Back in European history to the middle ages when a nameless cobbler crafted a pair of poulaines (long toed shoes) for courtier Rulk Fulkner. Rulk was a dandy and fop and dedicated setter of fashion. Like Posh Spice he suffered painful bunions and had very broad feet. His cobbler crafted the new look long toed shoe broad enough at the bunion area but ending the shoe well beyond the end of the toes and meeting at a point. The fashion caught on and lasted unabated for at least three hundred years. Extensions became longer and longer (24” longer than the foot) until they were so long as to make walking almost impossible. Young bucks started to stuff wool and moss in the extensions to keep them erect. Indeed, the blatant phallic symbol became so long, often they had to be attached to the knee with a chain to prevent tripping. A popular vulgarity was to paint the extensions flesh coloured, allowing them to flap with lifelike mobility. Small bells (hawk bells) were often attached to the end of the poulaine to indicate the wearer was a willing partner in sexual frolic.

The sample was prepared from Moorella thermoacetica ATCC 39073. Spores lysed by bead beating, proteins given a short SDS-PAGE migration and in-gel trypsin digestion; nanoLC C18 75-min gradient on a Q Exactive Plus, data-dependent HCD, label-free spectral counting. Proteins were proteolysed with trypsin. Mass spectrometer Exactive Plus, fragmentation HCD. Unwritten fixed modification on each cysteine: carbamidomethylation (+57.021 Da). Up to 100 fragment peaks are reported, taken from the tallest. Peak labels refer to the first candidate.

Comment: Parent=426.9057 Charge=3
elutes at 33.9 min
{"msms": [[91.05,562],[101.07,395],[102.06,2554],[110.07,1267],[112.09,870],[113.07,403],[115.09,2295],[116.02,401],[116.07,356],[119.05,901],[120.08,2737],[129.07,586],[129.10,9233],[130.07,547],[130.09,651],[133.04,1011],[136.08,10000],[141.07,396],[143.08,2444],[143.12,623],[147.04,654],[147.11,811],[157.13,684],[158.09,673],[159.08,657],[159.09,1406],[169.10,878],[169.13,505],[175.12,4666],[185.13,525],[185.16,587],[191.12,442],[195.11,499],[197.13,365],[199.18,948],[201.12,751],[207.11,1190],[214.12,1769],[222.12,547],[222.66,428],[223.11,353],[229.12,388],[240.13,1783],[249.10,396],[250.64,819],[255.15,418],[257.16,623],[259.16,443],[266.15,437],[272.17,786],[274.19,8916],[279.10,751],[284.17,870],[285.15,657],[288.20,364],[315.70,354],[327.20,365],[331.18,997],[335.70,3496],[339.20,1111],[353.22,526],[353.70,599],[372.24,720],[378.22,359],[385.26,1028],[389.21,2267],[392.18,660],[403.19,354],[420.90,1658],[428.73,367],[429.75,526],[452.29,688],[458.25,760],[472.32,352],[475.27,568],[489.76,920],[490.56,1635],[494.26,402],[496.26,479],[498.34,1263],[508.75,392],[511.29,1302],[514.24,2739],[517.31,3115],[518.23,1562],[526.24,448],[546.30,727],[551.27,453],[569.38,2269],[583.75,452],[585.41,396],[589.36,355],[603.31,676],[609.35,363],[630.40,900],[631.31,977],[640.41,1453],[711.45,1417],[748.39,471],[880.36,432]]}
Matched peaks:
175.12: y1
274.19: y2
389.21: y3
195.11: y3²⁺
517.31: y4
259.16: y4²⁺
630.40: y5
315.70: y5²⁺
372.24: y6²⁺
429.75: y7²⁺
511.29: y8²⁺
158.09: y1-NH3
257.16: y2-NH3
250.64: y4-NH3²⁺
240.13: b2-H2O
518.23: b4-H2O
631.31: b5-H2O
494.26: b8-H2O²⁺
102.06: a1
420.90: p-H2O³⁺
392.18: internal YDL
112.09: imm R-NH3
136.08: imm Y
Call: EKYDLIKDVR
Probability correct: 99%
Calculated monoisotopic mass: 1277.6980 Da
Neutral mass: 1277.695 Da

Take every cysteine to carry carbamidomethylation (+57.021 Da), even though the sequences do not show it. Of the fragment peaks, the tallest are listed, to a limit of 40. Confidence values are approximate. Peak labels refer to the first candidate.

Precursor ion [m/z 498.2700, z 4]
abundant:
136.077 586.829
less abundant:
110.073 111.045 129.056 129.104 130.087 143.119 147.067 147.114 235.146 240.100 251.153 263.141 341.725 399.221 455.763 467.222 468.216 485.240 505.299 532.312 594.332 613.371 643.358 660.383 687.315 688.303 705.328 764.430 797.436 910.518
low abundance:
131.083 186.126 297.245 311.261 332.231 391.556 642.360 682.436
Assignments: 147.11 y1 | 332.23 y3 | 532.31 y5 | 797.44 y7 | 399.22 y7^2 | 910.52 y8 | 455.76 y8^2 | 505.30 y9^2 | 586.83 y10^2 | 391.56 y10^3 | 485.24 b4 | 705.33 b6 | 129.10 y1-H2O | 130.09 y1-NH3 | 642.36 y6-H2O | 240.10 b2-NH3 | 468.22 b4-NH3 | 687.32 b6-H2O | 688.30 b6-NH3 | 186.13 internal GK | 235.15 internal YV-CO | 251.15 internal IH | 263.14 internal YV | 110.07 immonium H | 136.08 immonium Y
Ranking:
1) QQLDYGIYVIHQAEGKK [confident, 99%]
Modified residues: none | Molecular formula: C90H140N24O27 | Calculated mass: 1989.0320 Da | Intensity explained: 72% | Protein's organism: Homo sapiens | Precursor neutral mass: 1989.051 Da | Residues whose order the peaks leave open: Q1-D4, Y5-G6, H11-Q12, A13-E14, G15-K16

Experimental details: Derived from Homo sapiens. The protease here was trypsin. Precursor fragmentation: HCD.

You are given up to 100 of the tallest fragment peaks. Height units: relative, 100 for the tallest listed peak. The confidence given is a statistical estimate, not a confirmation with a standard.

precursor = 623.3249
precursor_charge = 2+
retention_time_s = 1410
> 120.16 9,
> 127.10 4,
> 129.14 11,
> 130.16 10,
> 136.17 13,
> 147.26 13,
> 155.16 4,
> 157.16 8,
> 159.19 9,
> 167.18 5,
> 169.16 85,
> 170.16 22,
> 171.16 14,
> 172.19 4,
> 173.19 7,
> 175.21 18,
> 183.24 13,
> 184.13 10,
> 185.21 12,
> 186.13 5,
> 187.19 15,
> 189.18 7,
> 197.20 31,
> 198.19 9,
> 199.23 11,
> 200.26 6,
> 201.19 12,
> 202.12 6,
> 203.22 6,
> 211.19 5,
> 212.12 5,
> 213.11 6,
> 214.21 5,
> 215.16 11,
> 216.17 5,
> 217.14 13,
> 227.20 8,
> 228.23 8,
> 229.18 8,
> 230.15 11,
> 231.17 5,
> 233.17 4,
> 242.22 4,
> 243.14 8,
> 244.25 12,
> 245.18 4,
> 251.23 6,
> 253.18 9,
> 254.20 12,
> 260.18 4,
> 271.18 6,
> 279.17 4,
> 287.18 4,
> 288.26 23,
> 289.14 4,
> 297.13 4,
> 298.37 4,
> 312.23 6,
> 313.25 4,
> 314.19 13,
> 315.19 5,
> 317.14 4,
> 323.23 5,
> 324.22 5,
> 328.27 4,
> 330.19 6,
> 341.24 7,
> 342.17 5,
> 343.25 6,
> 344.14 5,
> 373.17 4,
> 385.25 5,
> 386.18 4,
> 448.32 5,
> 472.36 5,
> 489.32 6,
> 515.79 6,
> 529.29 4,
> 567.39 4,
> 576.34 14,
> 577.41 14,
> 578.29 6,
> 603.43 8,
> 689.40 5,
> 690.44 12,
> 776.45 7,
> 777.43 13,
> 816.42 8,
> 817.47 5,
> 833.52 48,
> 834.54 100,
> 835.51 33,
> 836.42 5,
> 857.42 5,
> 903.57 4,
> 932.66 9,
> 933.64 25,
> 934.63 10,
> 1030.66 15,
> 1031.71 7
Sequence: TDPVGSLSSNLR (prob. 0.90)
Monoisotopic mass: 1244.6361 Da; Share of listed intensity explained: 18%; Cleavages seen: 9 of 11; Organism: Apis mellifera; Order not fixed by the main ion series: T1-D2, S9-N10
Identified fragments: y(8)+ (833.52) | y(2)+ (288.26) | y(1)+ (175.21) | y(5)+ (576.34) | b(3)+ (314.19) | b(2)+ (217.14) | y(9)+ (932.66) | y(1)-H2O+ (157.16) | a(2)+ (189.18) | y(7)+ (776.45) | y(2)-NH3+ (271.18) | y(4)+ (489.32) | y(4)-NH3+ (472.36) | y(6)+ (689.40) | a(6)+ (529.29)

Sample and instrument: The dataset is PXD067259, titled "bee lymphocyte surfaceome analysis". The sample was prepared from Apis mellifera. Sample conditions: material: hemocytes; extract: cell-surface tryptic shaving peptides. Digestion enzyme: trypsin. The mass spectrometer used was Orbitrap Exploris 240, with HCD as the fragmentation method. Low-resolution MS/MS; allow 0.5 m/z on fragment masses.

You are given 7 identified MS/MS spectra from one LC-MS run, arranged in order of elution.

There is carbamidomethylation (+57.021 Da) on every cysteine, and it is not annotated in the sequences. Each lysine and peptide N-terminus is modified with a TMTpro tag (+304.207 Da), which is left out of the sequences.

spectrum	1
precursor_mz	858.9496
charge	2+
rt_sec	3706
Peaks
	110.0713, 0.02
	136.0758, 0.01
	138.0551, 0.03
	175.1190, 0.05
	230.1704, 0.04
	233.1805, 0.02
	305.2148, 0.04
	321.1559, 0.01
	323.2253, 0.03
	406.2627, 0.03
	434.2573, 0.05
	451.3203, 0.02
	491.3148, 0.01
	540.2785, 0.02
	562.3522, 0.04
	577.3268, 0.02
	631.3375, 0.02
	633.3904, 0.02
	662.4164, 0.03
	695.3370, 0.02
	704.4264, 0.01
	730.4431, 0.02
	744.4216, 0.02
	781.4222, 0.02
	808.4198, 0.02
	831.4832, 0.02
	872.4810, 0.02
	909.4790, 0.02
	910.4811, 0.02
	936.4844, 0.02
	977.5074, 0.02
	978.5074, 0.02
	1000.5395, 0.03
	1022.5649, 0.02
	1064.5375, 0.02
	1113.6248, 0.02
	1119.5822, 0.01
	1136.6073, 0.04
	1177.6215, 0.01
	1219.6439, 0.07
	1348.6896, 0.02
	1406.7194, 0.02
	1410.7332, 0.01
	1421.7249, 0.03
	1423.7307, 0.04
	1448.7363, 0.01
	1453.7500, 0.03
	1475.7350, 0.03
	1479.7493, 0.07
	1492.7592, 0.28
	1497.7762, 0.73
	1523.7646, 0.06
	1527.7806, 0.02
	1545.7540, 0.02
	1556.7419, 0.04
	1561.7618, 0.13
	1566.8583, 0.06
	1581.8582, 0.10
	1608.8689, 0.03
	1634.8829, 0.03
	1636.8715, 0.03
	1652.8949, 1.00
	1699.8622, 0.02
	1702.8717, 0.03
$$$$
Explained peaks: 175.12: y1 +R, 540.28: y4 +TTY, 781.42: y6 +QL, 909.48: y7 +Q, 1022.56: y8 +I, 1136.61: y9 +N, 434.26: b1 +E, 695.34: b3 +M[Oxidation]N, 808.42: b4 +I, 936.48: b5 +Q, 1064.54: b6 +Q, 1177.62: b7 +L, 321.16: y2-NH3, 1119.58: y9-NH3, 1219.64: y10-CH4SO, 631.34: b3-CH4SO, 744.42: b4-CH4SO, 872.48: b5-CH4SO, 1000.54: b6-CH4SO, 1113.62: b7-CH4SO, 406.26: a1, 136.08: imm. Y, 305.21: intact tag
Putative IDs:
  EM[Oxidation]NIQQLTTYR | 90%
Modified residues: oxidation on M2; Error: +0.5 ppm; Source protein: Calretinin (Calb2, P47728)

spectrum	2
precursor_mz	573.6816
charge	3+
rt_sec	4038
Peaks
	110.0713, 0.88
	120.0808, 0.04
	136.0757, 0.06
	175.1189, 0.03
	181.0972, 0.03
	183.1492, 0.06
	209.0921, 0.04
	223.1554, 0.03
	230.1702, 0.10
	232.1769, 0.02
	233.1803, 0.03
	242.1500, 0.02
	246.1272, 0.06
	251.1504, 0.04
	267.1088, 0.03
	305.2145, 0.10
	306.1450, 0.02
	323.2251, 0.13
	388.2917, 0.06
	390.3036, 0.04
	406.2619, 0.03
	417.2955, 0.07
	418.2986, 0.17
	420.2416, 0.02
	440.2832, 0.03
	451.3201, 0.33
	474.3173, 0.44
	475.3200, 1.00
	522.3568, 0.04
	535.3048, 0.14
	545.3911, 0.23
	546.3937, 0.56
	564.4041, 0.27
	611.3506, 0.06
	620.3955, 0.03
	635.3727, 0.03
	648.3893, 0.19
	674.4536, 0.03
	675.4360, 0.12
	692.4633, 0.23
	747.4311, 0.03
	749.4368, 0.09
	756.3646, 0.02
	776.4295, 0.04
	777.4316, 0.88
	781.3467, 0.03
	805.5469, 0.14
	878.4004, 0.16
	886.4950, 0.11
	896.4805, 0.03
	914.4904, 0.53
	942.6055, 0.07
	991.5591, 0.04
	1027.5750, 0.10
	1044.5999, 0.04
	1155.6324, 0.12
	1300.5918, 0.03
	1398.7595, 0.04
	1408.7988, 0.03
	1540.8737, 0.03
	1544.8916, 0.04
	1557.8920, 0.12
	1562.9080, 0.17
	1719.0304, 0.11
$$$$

Footsie-footsie took on a more meaningful importance during this time and many a dinner party would be enhanced with below table shenanigans. This allowed a man to keep three women perfectly happy under the table whilst leaving his hands free to enjoy a healthy repast. Shocked at the overt obscenity of long toed shoes, the Church tried to condemn them and when this met with dumb silence Papal Bulls were issued to prevent commoners from wearing peaked toed shoes.

So what do the professional people think you should do this Valentine’s Day?

The American Board of Multiple Specialties in Podiatry (ABMSP) are keen to remind all of the benefits to body and soul that come with a simple foot massage. Just the job for this forthcoming St Valentine’s Day. According to the expert’s foot massage, whether administered by a professional masseuse or a loved one, can bring substantial health benefits as well as pure comfort and relaxation. Other benefits include :

Improved peripheral circulation. Foot massage stimulates better blood flow, and reduces blood pressure with improvement to overall body function. This is especially important for people suffering from diabetes, which is a known culprit of chronic poor circulation.

Improved skin integrity. Careful, gentle foot massage can improve skin elasticity and strength and help maintain its protective properties.